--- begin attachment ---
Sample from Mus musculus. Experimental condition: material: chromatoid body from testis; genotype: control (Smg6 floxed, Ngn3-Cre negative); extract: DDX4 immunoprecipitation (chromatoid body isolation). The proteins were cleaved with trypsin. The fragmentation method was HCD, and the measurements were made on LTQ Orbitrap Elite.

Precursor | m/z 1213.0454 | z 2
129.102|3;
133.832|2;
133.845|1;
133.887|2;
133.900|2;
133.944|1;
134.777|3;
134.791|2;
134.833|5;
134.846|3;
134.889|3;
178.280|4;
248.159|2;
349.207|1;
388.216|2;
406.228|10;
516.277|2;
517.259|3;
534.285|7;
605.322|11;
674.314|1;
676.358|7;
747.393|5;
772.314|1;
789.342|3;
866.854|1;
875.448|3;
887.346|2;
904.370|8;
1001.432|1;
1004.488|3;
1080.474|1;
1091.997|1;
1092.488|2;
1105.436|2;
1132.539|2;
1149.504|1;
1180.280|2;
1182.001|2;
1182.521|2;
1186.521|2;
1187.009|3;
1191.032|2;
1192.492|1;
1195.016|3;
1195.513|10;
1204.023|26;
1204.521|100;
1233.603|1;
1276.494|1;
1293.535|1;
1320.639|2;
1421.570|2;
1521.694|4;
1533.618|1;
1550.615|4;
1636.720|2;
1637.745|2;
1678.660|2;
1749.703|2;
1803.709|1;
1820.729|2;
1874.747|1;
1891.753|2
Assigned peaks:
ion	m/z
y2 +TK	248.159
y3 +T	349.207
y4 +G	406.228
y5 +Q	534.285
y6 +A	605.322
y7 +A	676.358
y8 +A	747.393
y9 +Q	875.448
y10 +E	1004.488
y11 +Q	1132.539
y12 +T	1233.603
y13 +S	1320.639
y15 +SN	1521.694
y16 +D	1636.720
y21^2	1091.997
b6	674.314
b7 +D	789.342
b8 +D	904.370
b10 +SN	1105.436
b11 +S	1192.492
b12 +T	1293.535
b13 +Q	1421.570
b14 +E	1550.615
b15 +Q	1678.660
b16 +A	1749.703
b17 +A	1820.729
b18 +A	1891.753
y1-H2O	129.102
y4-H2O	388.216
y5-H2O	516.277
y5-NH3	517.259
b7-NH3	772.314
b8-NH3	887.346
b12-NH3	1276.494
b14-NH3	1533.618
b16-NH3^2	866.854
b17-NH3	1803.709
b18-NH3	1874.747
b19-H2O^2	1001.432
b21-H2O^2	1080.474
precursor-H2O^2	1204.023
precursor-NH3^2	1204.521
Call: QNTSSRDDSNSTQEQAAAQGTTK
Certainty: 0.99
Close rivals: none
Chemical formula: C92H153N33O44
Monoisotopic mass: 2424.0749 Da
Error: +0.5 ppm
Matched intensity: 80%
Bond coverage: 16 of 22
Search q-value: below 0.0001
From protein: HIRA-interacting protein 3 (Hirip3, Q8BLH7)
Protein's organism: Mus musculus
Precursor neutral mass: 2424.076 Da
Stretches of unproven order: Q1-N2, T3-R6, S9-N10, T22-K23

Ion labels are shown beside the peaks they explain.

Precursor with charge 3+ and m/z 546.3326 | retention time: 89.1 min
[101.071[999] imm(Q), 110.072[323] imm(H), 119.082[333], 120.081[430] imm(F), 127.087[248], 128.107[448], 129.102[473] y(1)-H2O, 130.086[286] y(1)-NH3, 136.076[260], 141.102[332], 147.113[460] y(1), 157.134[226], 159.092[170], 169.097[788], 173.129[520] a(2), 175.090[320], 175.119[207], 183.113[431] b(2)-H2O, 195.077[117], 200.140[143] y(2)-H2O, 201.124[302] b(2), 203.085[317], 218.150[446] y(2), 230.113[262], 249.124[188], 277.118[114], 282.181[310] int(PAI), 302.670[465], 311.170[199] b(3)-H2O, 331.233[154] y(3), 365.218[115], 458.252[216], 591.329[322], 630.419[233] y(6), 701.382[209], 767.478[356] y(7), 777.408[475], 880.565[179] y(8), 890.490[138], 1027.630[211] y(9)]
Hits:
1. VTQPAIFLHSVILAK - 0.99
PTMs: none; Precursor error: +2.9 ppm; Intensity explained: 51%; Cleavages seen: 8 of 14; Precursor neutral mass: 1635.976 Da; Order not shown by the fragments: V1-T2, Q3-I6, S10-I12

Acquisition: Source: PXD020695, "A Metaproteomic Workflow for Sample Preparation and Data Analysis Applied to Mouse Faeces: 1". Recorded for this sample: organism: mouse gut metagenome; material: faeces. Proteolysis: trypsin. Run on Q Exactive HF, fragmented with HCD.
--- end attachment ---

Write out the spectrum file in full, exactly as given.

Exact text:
Sample from Mus musculus. Experimental condition: material: chromatoid body from testis; genotype: control (Smg6 floxed, Ngn3-Cre negative); extract: DDX4 immunoprecipitation (chromatoid body isolation). The proteins were cleaved with trypsin. The fragmentation method was HCD, and the measurements were made on LTQ Orbitrap Elite.

Precursor | m/z 1213.0454 | z 2
129.102|3;
133.832|2;
133.845|1;
133.887|2;
133.900|2;
133.944|1;
134.777|3;
134.791|2;
134.833|5;
134.846|3;
134.889|3;
178.280|4;
248.159|2;
349.207|1;
388.216|2;
406.228|10;
516.277|2;
517.259|3;
534.285|7;
605.322|11;
674.314|1;
676.358|7;
747.393|5;
772.314|1;
789.342|3;
866.854|1;
875.448|3;
887.346|2;
904.370|8;
1001.432|1;
1004.488|3;
1080.474|1;
1091.997|1;
1092.488|2;
1105.436|2;
1132.539|2;
1149.504|1;
1180.280|2;
1182.001|2;
1182.521|2;
1186.521|2;
1187.009|3;
1191.032|2;
1192.492|1;
1195.016|3;
1195.513|10;
1204.023|26;
1204.521|100;
1233.603|1;
1276.494|1;
1293.535|1;
1320.639|2;
1421.570|2;
1521.694|4;
1533.618|1;
1550.615|4;
1636.720|2;
1637.745|2;
1678.660|2;
1749.703|2;
1803.709|1;
1820.729|2;
1874.747|1;
1891.753|2
Assigned peaks:
ion	m/z
y2 +TK	248.159
y3 +T	349.207
y4 +G	406.228
y5 +Q	534.285
y6 +A	605.322
y7 +A	676.358
y8 +A	747.393
y9 +Q	875.448
y10 +E	1004.488
y11 +Q	1132.539
y12 +T	1233.603
y13 +S	1320.639
y15 +SN	1521.694
y16 +D	1636.720
y21^2	1091.997
b6	674.314
b7 +D	789.342
b8 +D	904.370
b10 +SN	1105.436
b11 +S	1192.492
b12 +T	1293.535
b13 +Q	1421.570
b14 +E	1550.615
b15 +Q	1678.660
b16 +A	1749.703
b17 +A	1820.729
b18 +A	1891.753
y1-H2O	129.102
y4-H2O	388.216
y5-H2O	516.277
y5-NH3	517.259
b7-NH3	772.314
b8-NH3	887.346
b12-NH3	1276.494
b14-NH3	1533.618
b16-NH3^2	866.854
b17-NH3	1803.709
b18-NH3	1874.747
b19-H2O^2	1001.432
b21-H2O^2	1080.474
precursor-H2O^2	1204.023
precursor-NH3^2	1204.521
Call: QNTSSRDDSNSTQEQAAAQGTTK
Certainty: 0.99
Close rivals: none
Chemical formula: C92H153N33O44
Monoisotopic mass: 2424.0749 Da
Error: +0.5 ppm
Matched intensity: 80%
Bond coverage: 16 of 22
Search q-value: below 0.0001
From protein: HIRA-interacting protein 3 (Hirip3, Q8BLH7)
Protein's organism: Mus musculus
Precursor neutral mass: 2424.076 Da
Stretches of unproven order: Q1-N2, T3-R6, S9-N10, T22-K23

Ion labels are shown beside the peaks they explain.

Precursor with charge 3+ and m/z 546.3326 | retention time: 89.1 min
[101.071[999] imm(Q), 110.072[323] imm(H), 119.082[333], 120.081[430] imm(F), 127.087[248], 128.107[448], 129.102[473] y(1)-H2O, 130.086[286] y(1)-NH3, 136.076[260], 141.102[332], 147.113[460] y(1), 157.134[226], 159.092[170], 169.097[788], 173.129[520] a(2), 175.090[320], 175.119[207], 183.113[431] b(2)-H2O, 195.077[117], 200.140[143] y(2)-H2O, 201.124[302] b(2), 203.085[317], 218.150[446] y(2), 230.113[262], 249.124[188], 277.118[114], 282.181[310] int(PAI), 302.670[465], 311.170[199] b(3)-H2O, 331.233[154] y(3), 365.218[115], 458.252[216], 591.329[322], 630.419[233] y(6), 701.382[209], 767.478[356] y(7), 777.408[475], 880.565[179] y(8), 890.490[138], 1027.630[211] y(9)]
Hits:
1. VTQPAIFLHSVILAK - 0.99
PTMs: none; Precursor error: +2.9 ppm; Intensity explained: 51%; Cleavages seen: 8 of 14; Precursor neutral mass: 1635.976 Da; Order not shown by the fragments: V1-T2, Q3-I6, S10-I12

Acquisition: Source: PXD020695, "A Metaproteomic Workflow for Sample Preparation and Data Analysis Applied to Mouse Faeces: 1". Recorded for this sample: organism: mouse gut metagenome; material: faeces. Proteolysis: trypsin. Run on Q Exactive HF, fragmented with HCD.